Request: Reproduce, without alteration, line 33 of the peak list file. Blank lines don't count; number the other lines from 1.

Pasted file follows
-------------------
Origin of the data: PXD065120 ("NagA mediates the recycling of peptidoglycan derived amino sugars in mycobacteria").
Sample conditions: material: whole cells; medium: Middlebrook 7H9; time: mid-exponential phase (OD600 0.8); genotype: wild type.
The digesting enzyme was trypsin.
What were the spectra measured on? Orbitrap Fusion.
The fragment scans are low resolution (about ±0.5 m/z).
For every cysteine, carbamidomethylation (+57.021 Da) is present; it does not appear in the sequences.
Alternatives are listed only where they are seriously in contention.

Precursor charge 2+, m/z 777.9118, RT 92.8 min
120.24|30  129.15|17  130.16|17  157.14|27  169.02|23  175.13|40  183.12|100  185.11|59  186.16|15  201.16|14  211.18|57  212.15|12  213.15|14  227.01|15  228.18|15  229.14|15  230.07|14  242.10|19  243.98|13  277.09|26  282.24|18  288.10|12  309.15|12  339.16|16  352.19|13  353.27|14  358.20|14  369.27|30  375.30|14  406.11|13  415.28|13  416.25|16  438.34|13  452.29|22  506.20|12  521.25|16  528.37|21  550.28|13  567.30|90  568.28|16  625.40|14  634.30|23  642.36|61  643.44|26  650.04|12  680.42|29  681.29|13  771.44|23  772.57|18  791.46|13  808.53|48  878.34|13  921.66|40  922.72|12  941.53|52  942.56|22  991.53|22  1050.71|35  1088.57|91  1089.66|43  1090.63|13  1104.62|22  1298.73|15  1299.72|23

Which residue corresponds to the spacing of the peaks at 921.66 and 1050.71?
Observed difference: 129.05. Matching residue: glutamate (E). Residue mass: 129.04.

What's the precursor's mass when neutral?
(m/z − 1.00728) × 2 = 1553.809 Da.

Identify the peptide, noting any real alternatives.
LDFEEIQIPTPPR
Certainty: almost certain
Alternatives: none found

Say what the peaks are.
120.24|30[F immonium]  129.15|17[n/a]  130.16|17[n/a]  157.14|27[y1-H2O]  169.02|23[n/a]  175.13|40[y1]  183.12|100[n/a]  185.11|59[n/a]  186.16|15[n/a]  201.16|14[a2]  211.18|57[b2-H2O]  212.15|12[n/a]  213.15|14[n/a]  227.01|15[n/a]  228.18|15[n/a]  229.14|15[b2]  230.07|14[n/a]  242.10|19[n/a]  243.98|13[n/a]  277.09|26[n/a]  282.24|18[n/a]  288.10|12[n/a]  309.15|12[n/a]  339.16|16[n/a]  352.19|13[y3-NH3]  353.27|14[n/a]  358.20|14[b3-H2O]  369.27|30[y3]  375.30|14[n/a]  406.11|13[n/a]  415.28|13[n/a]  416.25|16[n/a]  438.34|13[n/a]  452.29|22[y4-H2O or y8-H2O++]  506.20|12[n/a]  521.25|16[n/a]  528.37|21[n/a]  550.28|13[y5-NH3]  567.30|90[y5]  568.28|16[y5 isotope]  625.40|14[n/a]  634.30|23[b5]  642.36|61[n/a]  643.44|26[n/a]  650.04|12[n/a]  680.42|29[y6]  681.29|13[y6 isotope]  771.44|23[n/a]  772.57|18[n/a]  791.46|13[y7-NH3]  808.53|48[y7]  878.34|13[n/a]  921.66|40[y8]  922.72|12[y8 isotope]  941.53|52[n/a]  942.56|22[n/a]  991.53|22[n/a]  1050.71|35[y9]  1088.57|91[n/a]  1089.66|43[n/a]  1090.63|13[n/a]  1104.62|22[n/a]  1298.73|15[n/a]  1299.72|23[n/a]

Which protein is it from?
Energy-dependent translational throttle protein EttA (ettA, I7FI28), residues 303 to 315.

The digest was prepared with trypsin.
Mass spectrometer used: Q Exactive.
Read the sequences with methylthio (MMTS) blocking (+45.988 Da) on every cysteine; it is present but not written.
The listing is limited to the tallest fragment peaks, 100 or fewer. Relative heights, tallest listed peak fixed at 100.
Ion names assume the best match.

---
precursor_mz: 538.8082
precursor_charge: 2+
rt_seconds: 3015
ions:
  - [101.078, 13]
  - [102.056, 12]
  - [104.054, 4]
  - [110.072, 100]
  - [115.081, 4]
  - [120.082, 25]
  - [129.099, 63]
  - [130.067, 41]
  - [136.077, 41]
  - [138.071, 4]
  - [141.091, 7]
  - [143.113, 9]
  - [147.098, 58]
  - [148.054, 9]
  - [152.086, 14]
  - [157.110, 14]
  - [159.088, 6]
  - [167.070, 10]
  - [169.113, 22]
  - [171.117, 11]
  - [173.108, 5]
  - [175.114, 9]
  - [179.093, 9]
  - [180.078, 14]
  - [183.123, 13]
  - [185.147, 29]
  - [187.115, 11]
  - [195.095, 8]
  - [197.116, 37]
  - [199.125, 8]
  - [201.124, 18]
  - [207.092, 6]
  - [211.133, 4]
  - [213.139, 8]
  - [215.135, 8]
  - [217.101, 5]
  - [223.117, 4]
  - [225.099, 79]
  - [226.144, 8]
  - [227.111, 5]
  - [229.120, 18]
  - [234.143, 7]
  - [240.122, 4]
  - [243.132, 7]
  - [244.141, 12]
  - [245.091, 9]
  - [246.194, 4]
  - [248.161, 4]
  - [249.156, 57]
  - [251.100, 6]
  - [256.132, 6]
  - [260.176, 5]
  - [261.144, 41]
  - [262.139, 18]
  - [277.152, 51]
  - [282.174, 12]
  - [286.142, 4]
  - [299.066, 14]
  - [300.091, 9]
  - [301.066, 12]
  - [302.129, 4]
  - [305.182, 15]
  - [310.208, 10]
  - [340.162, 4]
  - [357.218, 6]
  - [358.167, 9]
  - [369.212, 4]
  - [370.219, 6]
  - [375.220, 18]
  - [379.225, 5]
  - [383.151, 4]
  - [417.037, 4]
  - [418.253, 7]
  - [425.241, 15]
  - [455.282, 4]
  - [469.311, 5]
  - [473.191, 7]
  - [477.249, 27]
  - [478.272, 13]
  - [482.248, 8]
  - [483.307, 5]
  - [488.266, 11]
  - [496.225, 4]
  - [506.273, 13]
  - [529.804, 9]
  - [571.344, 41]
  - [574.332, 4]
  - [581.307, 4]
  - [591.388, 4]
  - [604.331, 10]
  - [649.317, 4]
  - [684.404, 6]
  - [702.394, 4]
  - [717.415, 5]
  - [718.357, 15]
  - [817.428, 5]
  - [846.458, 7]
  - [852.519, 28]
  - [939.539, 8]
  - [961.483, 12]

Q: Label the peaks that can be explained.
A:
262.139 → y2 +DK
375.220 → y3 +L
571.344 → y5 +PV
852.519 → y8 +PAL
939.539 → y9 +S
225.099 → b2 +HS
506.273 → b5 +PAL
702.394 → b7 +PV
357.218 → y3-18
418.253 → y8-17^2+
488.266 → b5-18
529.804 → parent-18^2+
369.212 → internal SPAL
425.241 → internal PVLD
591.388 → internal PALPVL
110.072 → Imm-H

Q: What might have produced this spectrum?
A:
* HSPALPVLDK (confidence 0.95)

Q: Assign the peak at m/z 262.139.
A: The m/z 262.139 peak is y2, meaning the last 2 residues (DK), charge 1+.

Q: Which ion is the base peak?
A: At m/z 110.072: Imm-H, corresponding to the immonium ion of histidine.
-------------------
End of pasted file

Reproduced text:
  - [102.056, 12]